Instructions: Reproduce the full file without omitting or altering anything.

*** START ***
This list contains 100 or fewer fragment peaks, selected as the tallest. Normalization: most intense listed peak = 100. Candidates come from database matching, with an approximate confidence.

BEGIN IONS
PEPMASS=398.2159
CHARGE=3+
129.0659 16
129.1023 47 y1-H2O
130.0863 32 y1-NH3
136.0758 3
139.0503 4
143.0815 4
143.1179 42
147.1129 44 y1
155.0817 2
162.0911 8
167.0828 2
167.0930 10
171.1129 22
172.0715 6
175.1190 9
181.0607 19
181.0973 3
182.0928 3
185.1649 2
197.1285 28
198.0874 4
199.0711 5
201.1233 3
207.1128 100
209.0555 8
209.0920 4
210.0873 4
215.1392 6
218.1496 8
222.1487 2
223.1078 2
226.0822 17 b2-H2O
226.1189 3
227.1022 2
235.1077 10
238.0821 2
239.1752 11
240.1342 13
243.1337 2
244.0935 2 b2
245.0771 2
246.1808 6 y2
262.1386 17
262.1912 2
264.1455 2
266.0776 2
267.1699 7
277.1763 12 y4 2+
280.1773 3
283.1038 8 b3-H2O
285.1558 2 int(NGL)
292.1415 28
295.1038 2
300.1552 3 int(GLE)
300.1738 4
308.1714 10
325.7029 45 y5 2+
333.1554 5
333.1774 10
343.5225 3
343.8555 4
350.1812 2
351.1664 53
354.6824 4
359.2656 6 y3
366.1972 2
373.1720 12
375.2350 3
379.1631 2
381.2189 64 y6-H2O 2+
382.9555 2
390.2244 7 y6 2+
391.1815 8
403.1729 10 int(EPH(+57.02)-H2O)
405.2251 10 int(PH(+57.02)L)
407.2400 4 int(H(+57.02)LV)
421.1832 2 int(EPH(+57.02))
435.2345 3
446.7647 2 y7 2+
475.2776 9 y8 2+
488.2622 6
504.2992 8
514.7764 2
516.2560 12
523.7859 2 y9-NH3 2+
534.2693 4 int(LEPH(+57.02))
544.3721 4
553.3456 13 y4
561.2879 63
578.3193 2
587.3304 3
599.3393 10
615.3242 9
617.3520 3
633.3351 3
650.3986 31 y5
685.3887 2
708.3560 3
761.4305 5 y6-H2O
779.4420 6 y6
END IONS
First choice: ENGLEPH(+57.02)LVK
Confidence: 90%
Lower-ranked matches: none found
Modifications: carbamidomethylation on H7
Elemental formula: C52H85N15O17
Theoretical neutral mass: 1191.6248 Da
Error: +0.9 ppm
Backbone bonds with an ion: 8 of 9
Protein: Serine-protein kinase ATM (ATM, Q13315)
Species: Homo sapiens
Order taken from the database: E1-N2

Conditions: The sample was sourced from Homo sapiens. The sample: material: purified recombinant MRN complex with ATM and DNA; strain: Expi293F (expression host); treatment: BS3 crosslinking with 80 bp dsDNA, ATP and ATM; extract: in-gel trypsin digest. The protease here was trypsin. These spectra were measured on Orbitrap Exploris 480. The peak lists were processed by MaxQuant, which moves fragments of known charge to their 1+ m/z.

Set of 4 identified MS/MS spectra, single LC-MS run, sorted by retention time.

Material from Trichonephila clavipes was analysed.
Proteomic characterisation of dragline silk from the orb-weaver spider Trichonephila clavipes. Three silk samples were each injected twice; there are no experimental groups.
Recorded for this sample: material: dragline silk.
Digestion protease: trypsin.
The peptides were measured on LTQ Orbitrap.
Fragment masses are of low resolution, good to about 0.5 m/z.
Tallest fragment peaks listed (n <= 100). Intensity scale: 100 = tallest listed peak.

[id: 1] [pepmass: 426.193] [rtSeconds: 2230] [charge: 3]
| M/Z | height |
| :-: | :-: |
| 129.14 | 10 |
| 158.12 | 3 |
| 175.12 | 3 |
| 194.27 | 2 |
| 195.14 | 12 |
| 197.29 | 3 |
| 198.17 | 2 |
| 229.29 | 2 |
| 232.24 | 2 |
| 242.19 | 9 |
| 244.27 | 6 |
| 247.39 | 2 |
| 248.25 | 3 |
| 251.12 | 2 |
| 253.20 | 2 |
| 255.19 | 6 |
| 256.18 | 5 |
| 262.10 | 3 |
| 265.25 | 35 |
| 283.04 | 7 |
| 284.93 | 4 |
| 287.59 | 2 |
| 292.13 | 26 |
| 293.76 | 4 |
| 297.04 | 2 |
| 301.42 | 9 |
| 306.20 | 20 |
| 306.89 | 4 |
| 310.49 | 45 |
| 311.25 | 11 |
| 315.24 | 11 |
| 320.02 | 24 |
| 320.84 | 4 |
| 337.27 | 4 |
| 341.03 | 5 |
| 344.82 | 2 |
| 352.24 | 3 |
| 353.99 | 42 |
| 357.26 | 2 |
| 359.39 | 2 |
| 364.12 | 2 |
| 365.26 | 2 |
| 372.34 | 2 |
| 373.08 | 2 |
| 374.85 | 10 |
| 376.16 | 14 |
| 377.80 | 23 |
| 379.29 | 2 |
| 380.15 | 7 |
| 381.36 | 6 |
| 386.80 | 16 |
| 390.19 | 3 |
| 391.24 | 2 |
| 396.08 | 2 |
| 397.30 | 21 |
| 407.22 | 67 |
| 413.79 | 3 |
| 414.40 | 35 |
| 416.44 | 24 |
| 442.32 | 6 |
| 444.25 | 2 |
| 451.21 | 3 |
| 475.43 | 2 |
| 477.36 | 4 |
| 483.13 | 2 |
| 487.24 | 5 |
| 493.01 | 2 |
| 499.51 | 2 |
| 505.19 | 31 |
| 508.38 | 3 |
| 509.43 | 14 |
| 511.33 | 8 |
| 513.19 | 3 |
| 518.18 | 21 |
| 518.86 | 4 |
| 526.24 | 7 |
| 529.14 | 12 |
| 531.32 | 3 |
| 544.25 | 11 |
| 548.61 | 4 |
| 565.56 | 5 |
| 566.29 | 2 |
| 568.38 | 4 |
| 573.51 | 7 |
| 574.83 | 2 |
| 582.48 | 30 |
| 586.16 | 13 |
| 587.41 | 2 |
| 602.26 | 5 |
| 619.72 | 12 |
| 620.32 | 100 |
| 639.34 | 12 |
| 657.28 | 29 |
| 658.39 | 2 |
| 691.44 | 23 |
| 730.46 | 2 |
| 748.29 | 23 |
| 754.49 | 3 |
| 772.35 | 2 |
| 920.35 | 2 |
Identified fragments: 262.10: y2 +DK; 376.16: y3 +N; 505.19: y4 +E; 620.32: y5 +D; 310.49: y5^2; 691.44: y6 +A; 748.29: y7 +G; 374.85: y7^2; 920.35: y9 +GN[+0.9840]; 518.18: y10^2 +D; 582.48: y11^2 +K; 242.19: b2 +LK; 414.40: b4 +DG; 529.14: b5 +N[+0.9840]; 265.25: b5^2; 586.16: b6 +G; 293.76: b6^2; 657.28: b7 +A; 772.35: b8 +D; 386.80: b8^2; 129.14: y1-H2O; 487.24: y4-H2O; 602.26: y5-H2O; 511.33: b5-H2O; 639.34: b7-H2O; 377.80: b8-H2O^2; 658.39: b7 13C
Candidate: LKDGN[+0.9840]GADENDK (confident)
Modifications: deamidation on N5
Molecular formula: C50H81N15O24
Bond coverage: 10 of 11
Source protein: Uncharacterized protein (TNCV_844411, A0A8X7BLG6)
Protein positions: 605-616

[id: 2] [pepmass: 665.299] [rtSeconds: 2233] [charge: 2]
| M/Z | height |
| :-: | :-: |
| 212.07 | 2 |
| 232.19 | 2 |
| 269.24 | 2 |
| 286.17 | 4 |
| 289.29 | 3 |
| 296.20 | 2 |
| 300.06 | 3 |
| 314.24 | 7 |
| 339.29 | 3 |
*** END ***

This list contains 100 or fewer fragment peaks, selected as the tallest. Normalization: most intense listed peak = 100. Candidates come from database matching, with an approximate confidence.

BEGIN IONS
PEPMASS=398.2159
CHARGE=3+
129.0659 16
129.1023 47 y1-H2O
130.0863 32 y1-NH3
136.0758 3
139.0503 4
143.0815 4
143.1179 42
147.1129 44 y1
155.0817 2
162.0911 8
167.0828 2
167.0930 10
171.1129 22
172.0715 6
175.1190 9
181.0607 19
181.0973 3
182.0928 3
185.1649 2
197.1285 28
198.0874 4
199.0711 5
201.1233 3
207.1128 100
209.0555 8
209.0920 4
210.0873 4
215.1392 6
218.1496 8
222.1487 2
223.1078 2
226.0822 17 b2-H2O
226.1189 3
227.1022 2
235.1077 10
238.0821 2
239.1752 11
240.1342 13
243.1337 2
244.0935 2 b2
245.0771 2
246.1808 6 y2
262.1386 17
262.1912 2
264.1455 2
266.0776 2
267.1699 7
277.1763 12 y4 2+
280.1773 3
283.1038 8 b3-H2O
285.1558 2 int(NGL)
292.1415 28
295.1038 2
300.1552 3 int(GLE)
300.1738 4
308.1714 10
325.7029 45 y5 2+
333.1554 5
333.1774 10
343.5225 3
343.8555 4
350.1812 2
351.1664 53
354.6824 4
359.2656 6 y3
366.1972 2
373.1720 12
375.2350 3
379.1631 2
381.2189 64 y6-H2O 2+
382.9555 2
390.2244 7 y6 2+
391.1815 8
403.1729 10 int(EPH(+57.02)-H2O)
405.2251 10 int(PH(+57.02)L)
407.2400 4 int(H(+57.02)LV)
421.1832 2 int(EPH(+57.02))
435.2345 3
446.7647 2 y7 2+
475.2776 9 y8 2+
488.2622 6
504.2992 8
514.7764 2
516.2560 12
523.7859 2 y9-NH3 2+
534.2693 4 int(LEPH(+57.02))
544.3721 4
553.3456 13 y4
561.2879 63
578.3193 2
587.3304 3
599.3393 10
615.3242 9
617.3520 3
633.3351 3
650.3986 31 y5
685.3887 2
708.3560 3
761.4305 5 y6-H2O
779.4420 6 y6
END IONS
First choice: ENGLEPH(+57.02)LVK
Confidence: 90%
Lower-ranked matches: none found
Modifications: carbamidomethylation on H7
Elemental formula: C52H85N15O17
Theoretical neutral mass: 1191.6248 Da
Error: +0.9 ppm
Backbone bonds with an ion: 8 of 9
Protein: Serine-protein kinase ATM (ATM, Q13315)
Species: Homo sapiens
Order taken from the database: E1-N2

Conditions: The sample was sourced from Homo sapiens. The sample: material: purified recombinant MRN complex with ATM and DNA; strain: Expi293F (expression host); treatment: BS3 crosslinking with 80 bp dsDNA, ATP and ATM; extract: in-gel trypsin digest. The protease here was trypsin. These spectra were measured on Orbitrap Exploris 480. The peak lists were processed by MaxQuant, which moves fragments of known charge to their 1+ m/z.

Set of 4 identified MS/MS spectra, single LC-MS run, sorted by retention time.

Material from Trichonephila clavipes was analysed.
Proteomic characterisation of dragline silk from the orb-weaver spider Trichonephila clavipes. Three silk samples were each injected twice; there are no experimental groups.
Recorded for this sample: material: dragline silk.
Digestion protease: trypsin.
The peptides were measured on LTQ Orbitrap.
Fragment masses are of low resolution, good to about 0.5 m/z.
Tallest fragment peaks listed (n <= 100). Intensity scale: 100 = tallest listed peak.

[id: 1] [pepmass: 426.193] [rtSeconds: 2230] [charge: 3]
| M/Z | height |
| :-: | :-: |
| 129.14 | 10 |
| 158.12 | 3 |
| 175.12 | 3 |
| 194.27 | 2 |
| 195.14 | 12 |
| 197.29 | 3 |
| 198.17 | 2 |
| 229.29 | 2 |
| 232.24 | 2 |
| 242.19 | 9 |
| 244.27 | 6 |
| 247.39 | 2 |
| 248.25 | 3 |
| 251.12 | 2 |
| 253.20 | 2 |
| 255.19 | 6 |
| 256.18 | 5 |
| 262.10 | 3 |
| 265.25 | 35 |
| 283.04 | 7 |
| 284.93 | 4 |
| 287.59 | 2 |
| 292.13 | 26 |
| 293.76 | 4 |
| 297.04 | 2 |
| 301.42 | 9 |
| 306.20 | 20 |
| 306.89 | 4 |
| 310.49 | 45 |
| 311.25 | 11 |
| 315.24 | 11 |
| 320.02 | 24 |
| 320.84 | 4 |
| 337.27 | 4 |
| 341.03 | 5 |
| 344.82 | 2 |
| 352.24 | 3 |
| 353.99 | 42 |
| 357.26 | 2 |
| 359.39 | 2 |
| 364.12 | 2 |
| 365.26 | 2 |
| 372.34 | 2 |
| 373.08 | 2 |
| 374.85 | 10 |
| 376.16 | 14 |
| 377.80 | 23 |
| 379.29 | 2 |
| 380.15 | 7 |
| 381.36 | 6 |
| 386.80 | 16 |
| 390.19 | 3 |
| 391.24 | 2 |
| 396.08 | 2 |
| 397.30 | 21 |
| 407.22 | 67 |
| 413.79 | 3 |
| 414.40 | 35 |
| 416.44 | 24 |
| 442.32 | 6 |
| 444.25 | 2 |
| 451.21 | 3 |
| 475.43 | 2 |
| 477.36 | 4 |
| 483.13 | 2 |
| 487.24 | 5 |
| 493.01 | 2 |
| 499.51 | 2 |
| 505.19 | 31 |
| 508.38 | 3 |
| 509.43 | 14 |
| 511.33 | 8 |
| 513.19 | 3 |
| 518.18 | 21 |
| 518.86 | 4 |
| 526.24 | 7 |
| 529.14 | 12 |
| 531.32 | 3 |
| 544.25 | 11 |
| 548.61 | 4 |
| 565.56 | 5 |
| 566.29 | 2 |
| 568.38 | 4 |
| 573.51 | 7 |
| 574.83 | 2 |
| 582.48 | 30 |
| 586.16 | 13 |
| 587.41 | 2 |
| 602.26 | 5 |
| 619.72 | 12 |
| 620.32 | 100 |
| 639.34 | 12 |
| 657.28 | 29 |
| 658.39 | 2 |
| 691.44 | 23 |
| 730.46 | 2 |
| 748.29 | 23 |
| 754.49 | 3 |
| 772.35 | 2 |
| 920.35 | 2 |
Identified fragments: 262.10: y2 +DK; 376.16: y3 +N; 505.19: y4 +E; 620.32: y5 +D; 310.49: y5^2; 691.44: y6 +A; 748.29: y7 +G; 374.85: y7^2; 920.35: y9 +GN[+0.9840]; 518.18: y10^2 +D; 582.48: y11^2 +K; 242.19: b2 +LK; 414.40: b4 +DG; 529.14: b5 +N[+0.9840]; 265.25: b5^2; 586.16: b6 +G; 293.76: b6^2; 657.28: b7 +A; 772.35: b8 +D; 386.80: b8^2; 129.14: y1-H2O; 487.24: y4-H2O; 602.26: y5-H2O; 511.33: b5-H2O; 639.34: b7-H2O; 377.80: b8-H2O^2; 658.39: b7 13C
Candidate: LKDGN[+0.9840]GADENDK (confident)
Modifications: deamidation on N5
Molecular formula: C50H81N15O24
Bond coverage: 10 of 11
Source protein: Uncharacterized protein (TNCV_844411, A0A8X7BLG6)
Protein positions: 605-616

[id: 2] [pepmass: 665.299] [rtSeconds: 2233] [charge: 2]
| M/Z | height |
| :-: | :-: |
| 212.07 | 2 |
| 232.19 | 2 |
| 269.24 | 2 |
| 286.17 | 4 |
| 289.29 | 3 |
| 296.20 | 2 |
| 300.06 | 3 |
| 314.24 | 7 |
| 339.29 | 3 |